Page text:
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VOL. 42 | NO. 26 | Friday, June 29, 2018

Investing gets even cheaper: Vanguard cuts ETF commissions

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NEW YORK (AP) — The cost of investing keeps dropping as savvier investors push companies to lower or do away with high fees and commissions.

On Monday, industry giant Vanguard said it will stop charging commissions for online trades of most of its competitors' exchange-traded funds. Vanguard already lets customers make online trades of 77 of its own ETFs without commissions, but it plans to extend the practice to nearly 1,800 ETFs from BlackRock's iShares, Charles Schwab, State Street Global Advisors and other rivals in August.

It's the latest salvo in an industrywide price war that's netted billions of dollars in annual savings for investors, as costs drop for everything from trading to financial advice to the annual expense for investing in funds. Give credit to investors, who have gotten more educated about the benefits of keeping their costs low. They're moving their dollars accordingly, which has forced the industry to cut costs even further.

Commission-free ETF trading is nothing new, but some of Vanguard's rivals have gotten criticism for allowing ETFs only from certain providers to qualify. Karin Risi, director of Vanguard's retail investor group, said it will allow commission-free online trading for the "vast majority" of ETFs.

Vanguard will exclude some ETFs that use borrowed money to supercharge their returns, as well as others that the company considers "highly speculative or misunderstood" products that may not be suited for long-term investors.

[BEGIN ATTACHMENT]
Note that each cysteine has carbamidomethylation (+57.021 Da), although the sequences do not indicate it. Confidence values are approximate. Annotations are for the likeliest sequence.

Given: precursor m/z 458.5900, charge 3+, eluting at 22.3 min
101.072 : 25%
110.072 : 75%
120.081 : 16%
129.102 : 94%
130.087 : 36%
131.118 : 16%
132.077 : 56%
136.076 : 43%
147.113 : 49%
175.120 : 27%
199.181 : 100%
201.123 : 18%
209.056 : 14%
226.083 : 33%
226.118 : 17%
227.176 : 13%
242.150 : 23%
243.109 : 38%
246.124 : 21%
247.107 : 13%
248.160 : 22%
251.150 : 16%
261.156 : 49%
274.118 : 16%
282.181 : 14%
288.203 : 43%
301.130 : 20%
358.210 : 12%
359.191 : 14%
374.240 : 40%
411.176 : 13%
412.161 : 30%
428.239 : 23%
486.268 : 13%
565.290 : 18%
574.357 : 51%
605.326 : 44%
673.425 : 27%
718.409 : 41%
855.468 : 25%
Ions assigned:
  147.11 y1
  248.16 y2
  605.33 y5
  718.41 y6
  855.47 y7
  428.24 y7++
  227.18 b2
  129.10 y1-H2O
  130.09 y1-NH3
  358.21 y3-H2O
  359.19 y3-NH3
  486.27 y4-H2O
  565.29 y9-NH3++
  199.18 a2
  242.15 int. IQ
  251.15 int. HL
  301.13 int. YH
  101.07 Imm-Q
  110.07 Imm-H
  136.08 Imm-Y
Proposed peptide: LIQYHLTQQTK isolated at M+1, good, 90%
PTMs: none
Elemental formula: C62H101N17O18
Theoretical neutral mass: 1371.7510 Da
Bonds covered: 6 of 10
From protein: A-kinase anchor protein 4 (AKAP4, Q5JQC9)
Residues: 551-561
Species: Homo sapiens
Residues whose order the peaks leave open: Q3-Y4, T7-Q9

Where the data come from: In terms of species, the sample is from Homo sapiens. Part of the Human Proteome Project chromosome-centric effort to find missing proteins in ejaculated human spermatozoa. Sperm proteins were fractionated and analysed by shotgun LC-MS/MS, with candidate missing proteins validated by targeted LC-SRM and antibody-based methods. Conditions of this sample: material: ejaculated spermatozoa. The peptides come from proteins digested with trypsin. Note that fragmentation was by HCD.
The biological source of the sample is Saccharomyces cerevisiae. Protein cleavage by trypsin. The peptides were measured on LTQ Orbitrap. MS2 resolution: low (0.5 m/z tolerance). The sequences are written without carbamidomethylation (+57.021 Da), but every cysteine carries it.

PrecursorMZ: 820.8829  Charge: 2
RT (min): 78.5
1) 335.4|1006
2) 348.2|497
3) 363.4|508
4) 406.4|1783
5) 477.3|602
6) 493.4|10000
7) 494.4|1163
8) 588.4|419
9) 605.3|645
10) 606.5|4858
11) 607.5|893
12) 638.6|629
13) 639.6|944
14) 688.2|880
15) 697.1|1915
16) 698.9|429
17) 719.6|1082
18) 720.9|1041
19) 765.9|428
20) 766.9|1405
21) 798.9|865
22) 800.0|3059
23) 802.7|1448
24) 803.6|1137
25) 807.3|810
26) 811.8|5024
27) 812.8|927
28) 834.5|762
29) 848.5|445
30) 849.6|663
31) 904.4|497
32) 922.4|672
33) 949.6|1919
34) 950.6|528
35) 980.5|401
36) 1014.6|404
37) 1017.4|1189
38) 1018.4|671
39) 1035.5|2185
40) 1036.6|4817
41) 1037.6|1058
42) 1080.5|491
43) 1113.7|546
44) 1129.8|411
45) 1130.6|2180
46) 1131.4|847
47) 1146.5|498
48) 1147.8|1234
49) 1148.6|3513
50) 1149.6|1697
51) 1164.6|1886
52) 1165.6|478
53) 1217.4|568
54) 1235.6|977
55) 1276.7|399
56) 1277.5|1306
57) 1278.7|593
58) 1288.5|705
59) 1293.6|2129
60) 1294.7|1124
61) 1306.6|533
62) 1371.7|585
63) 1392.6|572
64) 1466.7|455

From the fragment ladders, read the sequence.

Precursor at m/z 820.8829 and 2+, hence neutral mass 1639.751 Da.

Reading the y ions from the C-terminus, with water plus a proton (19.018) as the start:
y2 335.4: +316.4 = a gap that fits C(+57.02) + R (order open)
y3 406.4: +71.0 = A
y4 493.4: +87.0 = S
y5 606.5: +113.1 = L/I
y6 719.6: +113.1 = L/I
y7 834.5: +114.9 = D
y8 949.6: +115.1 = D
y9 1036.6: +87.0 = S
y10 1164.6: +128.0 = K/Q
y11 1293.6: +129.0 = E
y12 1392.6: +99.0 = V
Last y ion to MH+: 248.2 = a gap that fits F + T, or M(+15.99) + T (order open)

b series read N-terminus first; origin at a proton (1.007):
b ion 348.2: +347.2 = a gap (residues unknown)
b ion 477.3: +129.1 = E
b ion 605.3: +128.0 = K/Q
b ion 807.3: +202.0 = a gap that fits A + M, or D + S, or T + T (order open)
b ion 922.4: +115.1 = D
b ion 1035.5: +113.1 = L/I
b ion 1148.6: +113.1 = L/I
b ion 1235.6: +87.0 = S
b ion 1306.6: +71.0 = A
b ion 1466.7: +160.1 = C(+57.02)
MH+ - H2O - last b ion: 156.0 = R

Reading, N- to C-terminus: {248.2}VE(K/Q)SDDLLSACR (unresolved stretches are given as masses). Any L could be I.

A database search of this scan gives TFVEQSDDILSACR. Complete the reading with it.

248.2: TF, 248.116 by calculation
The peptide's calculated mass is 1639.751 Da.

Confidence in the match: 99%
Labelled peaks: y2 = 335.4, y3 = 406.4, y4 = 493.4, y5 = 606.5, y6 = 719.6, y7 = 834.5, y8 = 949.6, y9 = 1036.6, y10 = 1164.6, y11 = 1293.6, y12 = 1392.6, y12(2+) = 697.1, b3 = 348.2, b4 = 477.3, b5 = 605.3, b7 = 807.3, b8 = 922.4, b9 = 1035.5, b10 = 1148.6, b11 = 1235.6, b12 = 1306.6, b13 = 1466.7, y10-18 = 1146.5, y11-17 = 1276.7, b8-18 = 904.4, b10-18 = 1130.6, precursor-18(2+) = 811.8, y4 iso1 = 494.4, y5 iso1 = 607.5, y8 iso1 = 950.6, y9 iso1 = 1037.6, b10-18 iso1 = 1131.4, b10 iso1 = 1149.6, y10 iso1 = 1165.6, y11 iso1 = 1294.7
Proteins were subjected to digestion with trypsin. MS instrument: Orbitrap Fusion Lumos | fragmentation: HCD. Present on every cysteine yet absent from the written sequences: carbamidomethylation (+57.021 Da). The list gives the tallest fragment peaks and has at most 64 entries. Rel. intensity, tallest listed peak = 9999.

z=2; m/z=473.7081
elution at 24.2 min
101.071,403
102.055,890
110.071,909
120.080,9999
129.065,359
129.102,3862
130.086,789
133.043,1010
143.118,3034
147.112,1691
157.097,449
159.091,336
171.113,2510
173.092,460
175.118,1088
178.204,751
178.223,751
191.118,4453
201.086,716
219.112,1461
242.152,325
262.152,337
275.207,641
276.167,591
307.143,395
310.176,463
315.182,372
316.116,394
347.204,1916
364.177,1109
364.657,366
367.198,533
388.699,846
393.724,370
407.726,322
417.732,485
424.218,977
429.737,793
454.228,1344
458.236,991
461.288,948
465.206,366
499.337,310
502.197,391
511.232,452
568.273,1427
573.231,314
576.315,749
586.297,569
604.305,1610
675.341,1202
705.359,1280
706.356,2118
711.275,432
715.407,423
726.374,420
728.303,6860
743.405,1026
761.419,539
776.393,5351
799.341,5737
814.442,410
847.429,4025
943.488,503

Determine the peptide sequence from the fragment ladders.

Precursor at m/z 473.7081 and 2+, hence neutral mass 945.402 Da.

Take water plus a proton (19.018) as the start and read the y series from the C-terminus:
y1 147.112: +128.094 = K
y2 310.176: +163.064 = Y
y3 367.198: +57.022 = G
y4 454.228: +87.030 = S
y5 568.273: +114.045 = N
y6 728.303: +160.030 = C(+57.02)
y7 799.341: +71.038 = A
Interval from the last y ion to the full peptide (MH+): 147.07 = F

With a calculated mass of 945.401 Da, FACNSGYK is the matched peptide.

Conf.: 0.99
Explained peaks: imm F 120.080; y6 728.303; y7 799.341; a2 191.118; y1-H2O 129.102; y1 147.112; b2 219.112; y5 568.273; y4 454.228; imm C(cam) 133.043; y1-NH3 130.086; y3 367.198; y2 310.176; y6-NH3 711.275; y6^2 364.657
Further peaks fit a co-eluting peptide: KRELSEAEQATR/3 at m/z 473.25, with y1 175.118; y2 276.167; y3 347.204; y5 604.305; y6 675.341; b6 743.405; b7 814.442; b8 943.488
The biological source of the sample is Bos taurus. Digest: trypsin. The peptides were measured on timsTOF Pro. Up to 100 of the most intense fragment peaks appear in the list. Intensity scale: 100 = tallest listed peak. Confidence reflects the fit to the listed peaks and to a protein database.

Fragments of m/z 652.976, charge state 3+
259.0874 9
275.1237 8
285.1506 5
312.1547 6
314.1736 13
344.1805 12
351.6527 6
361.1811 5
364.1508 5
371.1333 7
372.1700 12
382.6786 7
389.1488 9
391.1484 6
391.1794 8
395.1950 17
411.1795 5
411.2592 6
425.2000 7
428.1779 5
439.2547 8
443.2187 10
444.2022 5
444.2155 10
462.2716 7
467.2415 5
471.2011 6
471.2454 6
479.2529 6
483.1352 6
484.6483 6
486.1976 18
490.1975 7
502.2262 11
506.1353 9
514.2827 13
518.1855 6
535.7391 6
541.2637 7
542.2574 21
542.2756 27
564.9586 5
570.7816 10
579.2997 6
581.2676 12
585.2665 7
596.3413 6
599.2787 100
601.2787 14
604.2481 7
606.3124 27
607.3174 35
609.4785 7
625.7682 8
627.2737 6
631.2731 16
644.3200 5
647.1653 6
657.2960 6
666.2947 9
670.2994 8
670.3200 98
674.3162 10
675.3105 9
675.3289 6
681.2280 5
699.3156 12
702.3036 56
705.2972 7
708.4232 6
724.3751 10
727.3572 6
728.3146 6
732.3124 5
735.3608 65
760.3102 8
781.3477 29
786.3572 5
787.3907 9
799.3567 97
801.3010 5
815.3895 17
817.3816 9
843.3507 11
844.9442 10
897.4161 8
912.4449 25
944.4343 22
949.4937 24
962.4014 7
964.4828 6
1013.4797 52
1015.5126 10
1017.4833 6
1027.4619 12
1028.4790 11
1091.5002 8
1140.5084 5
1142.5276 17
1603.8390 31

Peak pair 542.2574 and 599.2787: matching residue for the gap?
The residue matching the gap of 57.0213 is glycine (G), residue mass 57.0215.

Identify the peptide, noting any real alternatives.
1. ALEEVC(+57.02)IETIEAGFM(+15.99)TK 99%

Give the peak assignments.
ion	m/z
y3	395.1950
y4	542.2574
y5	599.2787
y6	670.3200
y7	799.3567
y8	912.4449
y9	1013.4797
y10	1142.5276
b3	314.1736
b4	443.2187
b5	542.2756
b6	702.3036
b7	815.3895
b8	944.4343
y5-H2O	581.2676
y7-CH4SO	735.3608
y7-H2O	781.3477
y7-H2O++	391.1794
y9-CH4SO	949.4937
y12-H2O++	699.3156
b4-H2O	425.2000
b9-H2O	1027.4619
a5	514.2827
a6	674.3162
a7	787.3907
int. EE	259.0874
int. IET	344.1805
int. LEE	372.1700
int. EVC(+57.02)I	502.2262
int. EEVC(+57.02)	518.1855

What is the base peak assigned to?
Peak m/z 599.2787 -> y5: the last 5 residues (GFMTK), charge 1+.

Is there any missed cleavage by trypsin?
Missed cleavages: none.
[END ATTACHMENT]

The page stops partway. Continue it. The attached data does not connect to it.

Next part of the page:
"The key here is lowering the cost of investing in ETFs for our clients," Risi said. "That's our mantra."

It's also been investors' mantra to give their business only to companies with the lowest costs. The only actively managed U.S. stock funds that were able to attract new investment dollars last year were those in the bottom 5 percent for expenses, according to the Investment Company Institute. For index funds and ETFs, more than half of the dollars went to the cheapest 5 percent of funds.

Low costs have become more alluring given how unpredictable markets have become: When stock and bond markets around the world are shifting by the hour because of Twitter messages, one of the few things investors have complete control over is how much in fees they pay. Plus, research has shown that investments with lower costs tend to be more successful in the long run, in part because higher-cost rivals have to perform that much better just to get to the same after-fee performance.

Cheaper investing may cause an unintended risk, though, if it encourages investors to trade too often. Few investors are good or lucky enough to be successful timing the market, even if they're sure they know when to buy low and sell high.

The typical investor earned 8.3 percent annually on their U.S. stock funds for the 10 years through March 31, for example. But the average fund returned 8.9 percent annually. The investment research firm Morningstar attributes the gap to investors jumping in and out of funds. The shortfall is actually an improvement from earlier years.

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